Have you ever wondered why there are so many Awareness Days or Weeks? With over 800 of these celebrated each year in the UK alone, it’s easy to get a little jaded about them. The subjects they promote range from serious issues such as National Mental Health Day and Make A Will Week to the more frivolous National Chocolate Week. But why bother with them at all?
The main reason they exist is to provide an opportunity to talk about a particular issue, product or service. While we perhaps shouldn’t need a special date to discuss mental health issues, having a special day dedicated to the subject gives the topic a focus and the media, bloggers and anyone else a reason to write about it. The tactic doesn’t always work of course. Some of these special dates are too nakedly commercial or just don’t have sufficient news value (National Lipstick Day anyone?), but there are some that do hit the mark. So the answer to the question is that while not all have value, those that have been well-thought through and have a genuine newsworthy cause, can and do deliver meaningful results. Here are three of my green-themed favourites:
Earth Hour (March)
Not a day or a week as such but a single hour where people around the world are encouraged to switch off lights in the home, office blocks and public buildings. Organised by WWF, it’s a simple but effective idea that really highlights our energy use and has become a symbol of a wider message about living sustainably. While it’s easy to sit at home with a few candles, it is surprising how challenging it can be to not have access to electronic gadgets, TVs and appliances even for 1 hour. Fancy putting yourself to the test? The next Earth Hour will take place on March 28th 2015.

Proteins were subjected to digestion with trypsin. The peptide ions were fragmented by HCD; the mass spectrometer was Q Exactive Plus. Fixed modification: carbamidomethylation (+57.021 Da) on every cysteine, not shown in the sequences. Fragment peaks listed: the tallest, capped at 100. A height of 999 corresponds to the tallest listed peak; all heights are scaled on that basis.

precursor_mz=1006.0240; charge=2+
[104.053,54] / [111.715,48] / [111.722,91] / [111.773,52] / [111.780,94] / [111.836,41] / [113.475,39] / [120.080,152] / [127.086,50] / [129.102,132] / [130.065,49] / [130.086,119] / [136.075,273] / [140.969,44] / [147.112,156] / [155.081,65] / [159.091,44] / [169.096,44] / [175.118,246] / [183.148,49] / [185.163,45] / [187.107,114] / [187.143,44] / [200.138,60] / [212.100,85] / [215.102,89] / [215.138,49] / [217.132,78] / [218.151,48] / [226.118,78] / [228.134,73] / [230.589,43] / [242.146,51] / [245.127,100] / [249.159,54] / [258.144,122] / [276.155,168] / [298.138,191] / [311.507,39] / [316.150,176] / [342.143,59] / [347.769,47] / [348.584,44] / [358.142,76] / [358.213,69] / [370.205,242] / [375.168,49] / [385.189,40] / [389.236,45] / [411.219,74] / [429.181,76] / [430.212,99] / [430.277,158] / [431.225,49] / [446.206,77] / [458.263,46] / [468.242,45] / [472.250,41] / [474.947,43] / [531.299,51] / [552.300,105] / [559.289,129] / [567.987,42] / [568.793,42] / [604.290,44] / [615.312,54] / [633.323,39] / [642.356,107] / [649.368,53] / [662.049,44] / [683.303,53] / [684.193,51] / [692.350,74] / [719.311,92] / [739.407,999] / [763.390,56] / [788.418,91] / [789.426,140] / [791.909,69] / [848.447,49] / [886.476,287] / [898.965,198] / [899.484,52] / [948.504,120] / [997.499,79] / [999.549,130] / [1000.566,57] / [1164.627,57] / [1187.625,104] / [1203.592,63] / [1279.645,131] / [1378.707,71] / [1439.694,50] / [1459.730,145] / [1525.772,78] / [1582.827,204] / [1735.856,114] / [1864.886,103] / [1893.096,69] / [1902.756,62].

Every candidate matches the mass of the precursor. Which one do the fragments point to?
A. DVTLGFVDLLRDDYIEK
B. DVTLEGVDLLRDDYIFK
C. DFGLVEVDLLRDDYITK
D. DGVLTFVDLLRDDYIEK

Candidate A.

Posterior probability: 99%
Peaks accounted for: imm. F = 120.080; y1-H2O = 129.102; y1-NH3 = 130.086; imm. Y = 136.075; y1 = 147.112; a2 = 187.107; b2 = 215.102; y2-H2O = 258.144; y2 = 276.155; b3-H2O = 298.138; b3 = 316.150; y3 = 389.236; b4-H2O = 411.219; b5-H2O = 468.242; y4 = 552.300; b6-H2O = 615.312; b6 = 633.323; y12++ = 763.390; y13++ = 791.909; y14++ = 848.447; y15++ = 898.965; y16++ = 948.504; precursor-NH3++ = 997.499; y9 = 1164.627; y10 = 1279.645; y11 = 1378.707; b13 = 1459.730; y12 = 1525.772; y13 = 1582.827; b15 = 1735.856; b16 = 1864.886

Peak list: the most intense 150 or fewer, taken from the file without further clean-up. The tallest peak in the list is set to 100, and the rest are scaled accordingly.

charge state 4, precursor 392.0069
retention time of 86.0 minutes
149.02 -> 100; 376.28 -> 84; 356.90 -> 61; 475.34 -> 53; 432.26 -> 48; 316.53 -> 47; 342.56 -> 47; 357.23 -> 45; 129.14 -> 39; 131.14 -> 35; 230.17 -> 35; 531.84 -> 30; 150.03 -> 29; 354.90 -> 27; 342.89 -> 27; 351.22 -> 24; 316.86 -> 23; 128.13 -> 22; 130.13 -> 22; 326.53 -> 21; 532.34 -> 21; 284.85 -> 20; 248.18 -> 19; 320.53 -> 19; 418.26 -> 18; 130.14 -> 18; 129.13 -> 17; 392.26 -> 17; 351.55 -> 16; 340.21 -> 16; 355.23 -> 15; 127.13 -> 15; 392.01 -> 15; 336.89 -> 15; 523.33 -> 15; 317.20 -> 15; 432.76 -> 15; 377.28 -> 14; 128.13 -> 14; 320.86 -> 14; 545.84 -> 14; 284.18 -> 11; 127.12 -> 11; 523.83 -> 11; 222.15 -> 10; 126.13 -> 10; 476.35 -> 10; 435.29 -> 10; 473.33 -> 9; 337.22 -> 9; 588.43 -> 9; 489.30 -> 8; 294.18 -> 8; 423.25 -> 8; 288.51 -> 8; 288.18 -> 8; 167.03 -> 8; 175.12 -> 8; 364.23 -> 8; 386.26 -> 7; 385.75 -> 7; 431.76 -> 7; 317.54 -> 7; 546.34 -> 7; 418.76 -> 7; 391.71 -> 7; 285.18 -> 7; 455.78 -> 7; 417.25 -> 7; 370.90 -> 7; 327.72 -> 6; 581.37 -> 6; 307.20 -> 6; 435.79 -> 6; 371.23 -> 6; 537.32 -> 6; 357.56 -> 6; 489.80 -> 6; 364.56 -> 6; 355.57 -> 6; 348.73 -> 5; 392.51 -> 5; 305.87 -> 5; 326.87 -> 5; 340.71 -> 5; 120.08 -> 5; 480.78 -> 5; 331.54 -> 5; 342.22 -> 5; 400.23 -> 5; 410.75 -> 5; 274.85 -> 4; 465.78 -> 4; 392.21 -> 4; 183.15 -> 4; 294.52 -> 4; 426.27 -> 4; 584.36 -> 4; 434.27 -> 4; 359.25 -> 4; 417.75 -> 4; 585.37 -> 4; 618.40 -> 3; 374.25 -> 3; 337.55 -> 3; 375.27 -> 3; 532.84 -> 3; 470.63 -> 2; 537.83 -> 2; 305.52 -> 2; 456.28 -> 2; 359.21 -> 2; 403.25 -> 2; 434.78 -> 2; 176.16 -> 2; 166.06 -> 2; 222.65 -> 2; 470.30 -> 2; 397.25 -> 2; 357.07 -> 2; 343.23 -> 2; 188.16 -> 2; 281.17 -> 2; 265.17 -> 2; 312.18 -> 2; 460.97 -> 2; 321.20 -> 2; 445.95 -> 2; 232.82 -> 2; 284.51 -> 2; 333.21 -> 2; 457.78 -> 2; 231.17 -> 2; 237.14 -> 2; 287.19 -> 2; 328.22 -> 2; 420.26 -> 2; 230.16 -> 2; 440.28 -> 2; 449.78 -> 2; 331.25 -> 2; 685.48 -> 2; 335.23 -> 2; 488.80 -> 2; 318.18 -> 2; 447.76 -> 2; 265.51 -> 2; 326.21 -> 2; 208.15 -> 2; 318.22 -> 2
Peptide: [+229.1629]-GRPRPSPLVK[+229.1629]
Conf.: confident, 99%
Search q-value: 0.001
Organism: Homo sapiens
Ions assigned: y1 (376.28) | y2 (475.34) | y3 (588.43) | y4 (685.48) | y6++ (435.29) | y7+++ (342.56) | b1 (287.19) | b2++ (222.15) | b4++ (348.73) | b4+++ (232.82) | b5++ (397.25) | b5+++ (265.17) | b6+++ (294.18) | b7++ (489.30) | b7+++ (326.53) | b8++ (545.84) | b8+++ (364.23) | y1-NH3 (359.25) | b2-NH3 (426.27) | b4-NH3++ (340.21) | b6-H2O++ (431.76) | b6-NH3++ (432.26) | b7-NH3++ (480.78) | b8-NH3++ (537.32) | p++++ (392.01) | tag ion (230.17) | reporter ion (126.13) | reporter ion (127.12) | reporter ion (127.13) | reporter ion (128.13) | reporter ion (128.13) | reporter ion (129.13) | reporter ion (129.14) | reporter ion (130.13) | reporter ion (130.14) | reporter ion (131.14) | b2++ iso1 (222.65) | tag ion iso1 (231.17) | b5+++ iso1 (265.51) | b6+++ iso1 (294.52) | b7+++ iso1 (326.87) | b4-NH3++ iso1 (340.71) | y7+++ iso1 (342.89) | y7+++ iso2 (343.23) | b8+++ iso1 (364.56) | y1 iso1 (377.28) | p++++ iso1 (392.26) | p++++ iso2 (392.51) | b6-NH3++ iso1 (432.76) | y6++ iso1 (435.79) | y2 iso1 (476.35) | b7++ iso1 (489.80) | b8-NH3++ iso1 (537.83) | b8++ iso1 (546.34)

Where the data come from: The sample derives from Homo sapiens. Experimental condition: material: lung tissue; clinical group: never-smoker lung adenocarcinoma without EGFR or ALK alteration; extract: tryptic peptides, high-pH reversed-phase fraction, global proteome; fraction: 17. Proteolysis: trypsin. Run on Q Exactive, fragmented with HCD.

World Water Day (March 22nd)
With one in three of the world’s population (2.5 billion people) still without access to adequate sanitation, this is an important event that calls for action to end this crisis. Its goal is for everyone, everywhere to have access to clean, safe water by 2030.
Recycle Week (June)
When working for the Government Waste Body WRAP, I was responsible for this and loved every minute of it. We chose a different material to focus on every day during the week and TV personality Denise Van Outen posed in a dress created entirely from rubbish. The result? Lots of media coverage and events around the country aimed at encouraging more to recycle. It seems the Week may be needed more than ever following a new survey by waste firm Veolia, which found just 57% of young people are committed to recycling compared with 74% of the over -55s.